The Women’s Committee of the National Council of Resistance of Iran (NCRI) has published a new report looking in women’s rights in Iran, specifically the clerical regime’s violations of those rights and the brave activists fighting for those rights.
The report, entitled “A Glance At Women’s Rights In Iran Under The Mullahs’ Rule”, was published earlier this month and looks into the rights of women across all sectors in Iran.
The Women’s Committee said that a reliable measure for freedom in any society is to look at the situation of women, explaining that the initial crackdown on women’s rights by regime founder Ruhollah Khomeini was a “prelude to absolute suppression of everyone’s rights and freedoms in Iran”.
This discrimination against women began in the mullah’s Constitution and soon made its way into all penal and civil codes, which meant that women were “systematically discriminated against” with their rights denied.
This discrimination only ramped up following Khomeini’s death because the mullahs needed to crack down on the population, who were growing angrier every day and seemed likely to overthrow the Regime. It became a cornerstone of the mullahs’ rule, so let’s look at the main areas of discrimination.
Women face “structural barriers” to employment because the regime believe that women’s role in life is to get married and have children, with the ridiculous notion that they were created “physically and emotionally” for this by God. Therefore, the mullahs’ consider women’s employment not to be a main issue and refuse to remove discriminatory laws.
This means that women who need to work in order to put food in their families’ mouths are forced to accept jobs with low salaries, unsafe conditions, no insurance, no bonuses, and no job security.
Iran’s regime forces women to wear the Chador, a head-to-toe black veil, despite the fact that 70% of Iranian women do not believe in it, according to a July 2018 report by the Research Centre of the regime’s Majlis (Parliament).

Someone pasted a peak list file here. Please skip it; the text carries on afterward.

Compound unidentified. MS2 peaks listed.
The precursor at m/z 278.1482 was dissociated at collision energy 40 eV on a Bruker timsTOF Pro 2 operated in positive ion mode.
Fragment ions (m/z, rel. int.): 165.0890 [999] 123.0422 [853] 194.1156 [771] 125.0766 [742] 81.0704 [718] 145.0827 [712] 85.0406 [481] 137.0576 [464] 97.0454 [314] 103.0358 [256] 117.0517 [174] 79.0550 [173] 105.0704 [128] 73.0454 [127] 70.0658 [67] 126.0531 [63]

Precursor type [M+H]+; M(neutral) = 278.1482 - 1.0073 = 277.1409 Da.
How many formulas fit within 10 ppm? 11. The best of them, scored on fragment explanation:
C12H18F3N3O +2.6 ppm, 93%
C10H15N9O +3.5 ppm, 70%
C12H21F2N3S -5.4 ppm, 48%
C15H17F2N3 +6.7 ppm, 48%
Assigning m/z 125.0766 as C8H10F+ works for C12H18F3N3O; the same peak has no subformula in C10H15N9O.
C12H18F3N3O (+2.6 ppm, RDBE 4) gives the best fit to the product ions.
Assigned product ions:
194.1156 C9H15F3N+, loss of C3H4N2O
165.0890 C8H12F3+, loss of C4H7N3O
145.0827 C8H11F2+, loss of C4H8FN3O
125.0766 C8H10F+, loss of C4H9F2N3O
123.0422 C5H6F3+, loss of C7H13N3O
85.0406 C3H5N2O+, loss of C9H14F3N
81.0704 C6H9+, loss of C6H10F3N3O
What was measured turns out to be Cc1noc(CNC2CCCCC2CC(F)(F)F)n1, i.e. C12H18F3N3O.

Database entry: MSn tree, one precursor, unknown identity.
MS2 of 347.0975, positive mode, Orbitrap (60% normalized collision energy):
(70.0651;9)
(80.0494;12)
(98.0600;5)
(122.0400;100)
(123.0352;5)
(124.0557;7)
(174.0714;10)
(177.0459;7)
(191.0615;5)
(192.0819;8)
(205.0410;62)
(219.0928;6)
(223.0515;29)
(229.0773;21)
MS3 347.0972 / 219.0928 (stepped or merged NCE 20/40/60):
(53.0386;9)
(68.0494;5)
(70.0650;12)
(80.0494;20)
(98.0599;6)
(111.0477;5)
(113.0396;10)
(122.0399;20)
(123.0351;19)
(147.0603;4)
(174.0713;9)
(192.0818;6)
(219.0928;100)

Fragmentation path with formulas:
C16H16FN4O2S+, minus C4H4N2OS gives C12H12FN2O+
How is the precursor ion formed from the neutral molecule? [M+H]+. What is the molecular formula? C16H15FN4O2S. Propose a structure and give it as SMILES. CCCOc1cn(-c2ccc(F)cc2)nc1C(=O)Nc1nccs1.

The majority of Iranian women only observe the veil because they are coerced into it or fear the punishments for not observing. The 1983 Punishment Code states that women appearing in public without the religious veil can be punished with 74 lashes of the whip.
Over the past four decades, at least 26 government agencies are tasked with imposing the veil in society, with dozens of branches of the so-called morality police created to monitor women closely in all social environments.
Even the Ministry of Higher Education instructed all universities to form Hijab Committees in 2016 and create plans on how to inform, guide, and deal with violators.
The Women’s Committee wrote: “Although the situation in Iran is extremely oppressive for women and they have borne the brunt of repression for the past 40 years, they are not submissive contrary to the regime’s expectation. Gender discrimination, gender segregation, and various restrictions have made Iranian women not just rebellious but also very resilient. And they have been fighting all along in every field to open their way forward despite numerous obstacles and restrictions.”